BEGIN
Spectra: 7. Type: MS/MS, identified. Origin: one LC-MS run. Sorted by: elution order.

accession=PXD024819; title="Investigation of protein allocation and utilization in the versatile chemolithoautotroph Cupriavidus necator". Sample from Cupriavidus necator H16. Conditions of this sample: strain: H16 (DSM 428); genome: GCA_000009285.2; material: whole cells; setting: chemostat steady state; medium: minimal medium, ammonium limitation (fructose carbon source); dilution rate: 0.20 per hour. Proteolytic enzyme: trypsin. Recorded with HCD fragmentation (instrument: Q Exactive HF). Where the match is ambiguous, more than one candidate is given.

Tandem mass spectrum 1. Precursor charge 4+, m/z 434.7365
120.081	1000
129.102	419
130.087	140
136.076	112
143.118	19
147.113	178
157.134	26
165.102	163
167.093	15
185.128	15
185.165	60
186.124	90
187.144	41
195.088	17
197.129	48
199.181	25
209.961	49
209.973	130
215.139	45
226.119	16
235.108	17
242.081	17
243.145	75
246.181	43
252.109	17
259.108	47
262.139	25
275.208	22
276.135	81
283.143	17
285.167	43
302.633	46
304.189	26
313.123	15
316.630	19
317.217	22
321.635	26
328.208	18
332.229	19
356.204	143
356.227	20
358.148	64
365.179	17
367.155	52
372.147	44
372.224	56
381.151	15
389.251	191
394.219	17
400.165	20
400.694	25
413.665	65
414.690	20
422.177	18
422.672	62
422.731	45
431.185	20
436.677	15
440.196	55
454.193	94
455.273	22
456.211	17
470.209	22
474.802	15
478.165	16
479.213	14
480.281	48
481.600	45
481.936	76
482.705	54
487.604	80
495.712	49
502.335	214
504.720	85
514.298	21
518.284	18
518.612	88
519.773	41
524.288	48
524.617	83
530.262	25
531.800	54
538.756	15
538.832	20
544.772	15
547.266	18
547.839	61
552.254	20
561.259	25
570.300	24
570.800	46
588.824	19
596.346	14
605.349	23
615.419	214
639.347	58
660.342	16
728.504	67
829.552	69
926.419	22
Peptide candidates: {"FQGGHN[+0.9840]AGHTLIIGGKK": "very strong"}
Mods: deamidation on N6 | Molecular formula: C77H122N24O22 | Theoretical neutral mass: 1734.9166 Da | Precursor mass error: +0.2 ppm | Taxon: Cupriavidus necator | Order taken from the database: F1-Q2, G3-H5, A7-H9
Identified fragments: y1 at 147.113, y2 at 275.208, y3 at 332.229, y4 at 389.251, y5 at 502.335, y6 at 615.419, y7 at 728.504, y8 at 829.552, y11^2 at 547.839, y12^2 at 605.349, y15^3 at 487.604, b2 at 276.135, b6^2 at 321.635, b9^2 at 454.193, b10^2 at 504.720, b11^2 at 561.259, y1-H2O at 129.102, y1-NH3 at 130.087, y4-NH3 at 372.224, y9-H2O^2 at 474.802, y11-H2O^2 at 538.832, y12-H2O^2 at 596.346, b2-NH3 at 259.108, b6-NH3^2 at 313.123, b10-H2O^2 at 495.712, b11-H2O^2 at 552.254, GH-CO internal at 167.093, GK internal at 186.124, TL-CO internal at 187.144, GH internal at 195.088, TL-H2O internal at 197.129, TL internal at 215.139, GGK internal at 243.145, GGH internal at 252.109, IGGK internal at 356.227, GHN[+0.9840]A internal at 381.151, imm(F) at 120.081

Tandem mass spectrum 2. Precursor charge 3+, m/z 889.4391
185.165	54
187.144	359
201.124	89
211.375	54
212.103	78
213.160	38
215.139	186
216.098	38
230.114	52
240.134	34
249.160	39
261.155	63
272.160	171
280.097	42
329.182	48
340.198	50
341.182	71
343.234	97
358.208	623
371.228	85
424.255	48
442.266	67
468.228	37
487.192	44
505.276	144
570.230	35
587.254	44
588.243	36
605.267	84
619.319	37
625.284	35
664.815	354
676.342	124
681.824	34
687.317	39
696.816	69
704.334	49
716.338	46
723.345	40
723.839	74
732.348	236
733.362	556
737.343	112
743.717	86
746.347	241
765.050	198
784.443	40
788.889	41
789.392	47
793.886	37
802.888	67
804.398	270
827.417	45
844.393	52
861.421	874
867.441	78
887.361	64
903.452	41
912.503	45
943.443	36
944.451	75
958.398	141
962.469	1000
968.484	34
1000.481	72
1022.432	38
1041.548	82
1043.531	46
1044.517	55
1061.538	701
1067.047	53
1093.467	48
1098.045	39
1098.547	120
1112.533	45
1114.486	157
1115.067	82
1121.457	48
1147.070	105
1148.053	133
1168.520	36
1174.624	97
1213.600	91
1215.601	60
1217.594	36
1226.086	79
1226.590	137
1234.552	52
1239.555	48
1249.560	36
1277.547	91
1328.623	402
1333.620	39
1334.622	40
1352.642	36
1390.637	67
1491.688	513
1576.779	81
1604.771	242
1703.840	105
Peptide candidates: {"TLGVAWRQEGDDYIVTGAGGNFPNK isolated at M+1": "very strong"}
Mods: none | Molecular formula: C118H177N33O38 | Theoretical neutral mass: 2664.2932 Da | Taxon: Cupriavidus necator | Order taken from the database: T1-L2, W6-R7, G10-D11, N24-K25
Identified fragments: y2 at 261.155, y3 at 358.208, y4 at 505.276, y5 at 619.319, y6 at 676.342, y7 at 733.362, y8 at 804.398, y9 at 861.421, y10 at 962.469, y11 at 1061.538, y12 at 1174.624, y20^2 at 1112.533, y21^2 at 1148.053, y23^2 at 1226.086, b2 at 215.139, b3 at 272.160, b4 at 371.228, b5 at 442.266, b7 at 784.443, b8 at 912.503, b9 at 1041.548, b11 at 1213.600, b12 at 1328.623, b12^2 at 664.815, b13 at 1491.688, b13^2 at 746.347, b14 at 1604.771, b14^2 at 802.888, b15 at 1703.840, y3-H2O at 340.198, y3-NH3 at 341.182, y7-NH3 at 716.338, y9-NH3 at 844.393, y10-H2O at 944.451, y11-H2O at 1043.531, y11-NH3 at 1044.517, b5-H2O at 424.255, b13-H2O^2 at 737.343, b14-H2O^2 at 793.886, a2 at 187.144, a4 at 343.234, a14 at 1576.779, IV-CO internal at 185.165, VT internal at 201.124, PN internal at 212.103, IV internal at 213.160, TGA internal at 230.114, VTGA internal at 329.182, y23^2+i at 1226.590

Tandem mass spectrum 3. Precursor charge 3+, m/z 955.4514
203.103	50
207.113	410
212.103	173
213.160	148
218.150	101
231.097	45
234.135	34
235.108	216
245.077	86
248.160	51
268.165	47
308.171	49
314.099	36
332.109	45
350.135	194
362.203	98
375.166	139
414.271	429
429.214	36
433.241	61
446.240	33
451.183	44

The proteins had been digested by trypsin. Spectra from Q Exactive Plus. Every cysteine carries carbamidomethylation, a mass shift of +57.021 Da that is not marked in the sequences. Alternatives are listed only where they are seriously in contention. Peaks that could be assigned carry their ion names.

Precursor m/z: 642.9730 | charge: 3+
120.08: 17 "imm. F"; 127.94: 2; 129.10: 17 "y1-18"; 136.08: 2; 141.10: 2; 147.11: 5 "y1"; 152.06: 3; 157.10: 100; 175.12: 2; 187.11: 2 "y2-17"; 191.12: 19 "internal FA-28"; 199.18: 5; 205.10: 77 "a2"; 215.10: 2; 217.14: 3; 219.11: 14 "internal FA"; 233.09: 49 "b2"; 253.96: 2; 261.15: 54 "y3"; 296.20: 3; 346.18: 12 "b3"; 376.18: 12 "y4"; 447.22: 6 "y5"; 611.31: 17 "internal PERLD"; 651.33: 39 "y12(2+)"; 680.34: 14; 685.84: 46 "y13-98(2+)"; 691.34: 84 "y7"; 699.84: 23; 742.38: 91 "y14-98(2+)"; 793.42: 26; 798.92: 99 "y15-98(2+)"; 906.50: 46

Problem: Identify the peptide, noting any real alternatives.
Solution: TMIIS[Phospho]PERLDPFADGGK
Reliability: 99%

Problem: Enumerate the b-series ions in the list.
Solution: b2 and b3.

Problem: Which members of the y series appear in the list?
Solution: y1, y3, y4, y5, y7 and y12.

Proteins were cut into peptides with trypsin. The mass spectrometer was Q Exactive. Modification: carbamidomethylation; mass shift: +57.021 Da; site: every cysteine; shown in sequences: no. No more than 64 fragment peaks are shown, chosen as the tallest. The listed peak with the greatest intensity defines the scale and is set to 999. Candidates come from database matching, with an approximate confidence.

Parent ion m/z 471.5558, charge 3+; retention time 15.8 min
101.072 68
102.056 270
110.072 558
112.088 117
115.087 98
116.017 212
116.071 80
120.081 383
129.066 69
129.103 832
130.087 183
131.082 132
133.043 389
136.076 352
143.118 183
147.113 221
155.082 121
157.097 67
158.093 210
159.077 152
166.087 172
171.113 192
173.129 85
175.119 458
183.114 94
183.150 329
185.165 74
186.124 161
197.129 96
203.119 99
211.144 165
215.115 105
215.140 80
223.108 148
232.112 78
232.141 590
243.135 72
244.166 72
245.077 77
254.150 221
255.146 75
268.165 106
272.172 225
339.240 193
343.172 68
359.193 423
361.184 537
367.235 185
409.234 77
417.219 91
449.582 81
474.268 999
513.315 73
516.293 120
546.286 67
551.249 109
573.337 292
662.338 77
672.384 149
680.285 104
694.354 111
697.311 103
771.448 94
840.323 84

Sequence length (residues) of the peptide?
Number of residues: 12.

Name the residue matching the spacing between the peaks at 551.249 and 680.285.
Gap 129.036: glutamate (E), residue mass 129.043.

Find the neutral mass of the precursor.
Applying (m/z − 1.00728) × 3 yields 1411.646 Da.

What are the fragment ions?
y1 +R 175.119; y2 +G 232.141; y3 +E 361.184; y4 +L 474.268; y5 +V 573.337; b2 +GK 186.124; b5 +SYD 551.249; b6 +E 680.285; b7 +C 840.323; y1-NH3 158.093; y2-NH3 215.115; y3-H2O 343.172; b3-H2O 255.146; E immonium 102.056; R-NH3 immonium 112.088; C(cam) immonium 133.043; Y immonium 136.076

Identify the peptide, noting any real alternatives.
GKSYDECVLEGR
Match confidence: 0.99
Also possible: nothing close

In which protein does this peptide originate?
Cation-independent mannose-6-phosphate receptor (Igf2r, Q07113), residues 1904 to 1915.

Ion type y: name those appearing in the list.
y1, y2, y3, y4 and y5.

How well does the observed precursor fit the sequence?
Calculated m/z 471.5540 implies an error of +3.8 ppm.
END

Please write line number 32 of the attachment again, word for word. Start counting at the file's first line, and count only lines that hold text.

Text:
276.135	81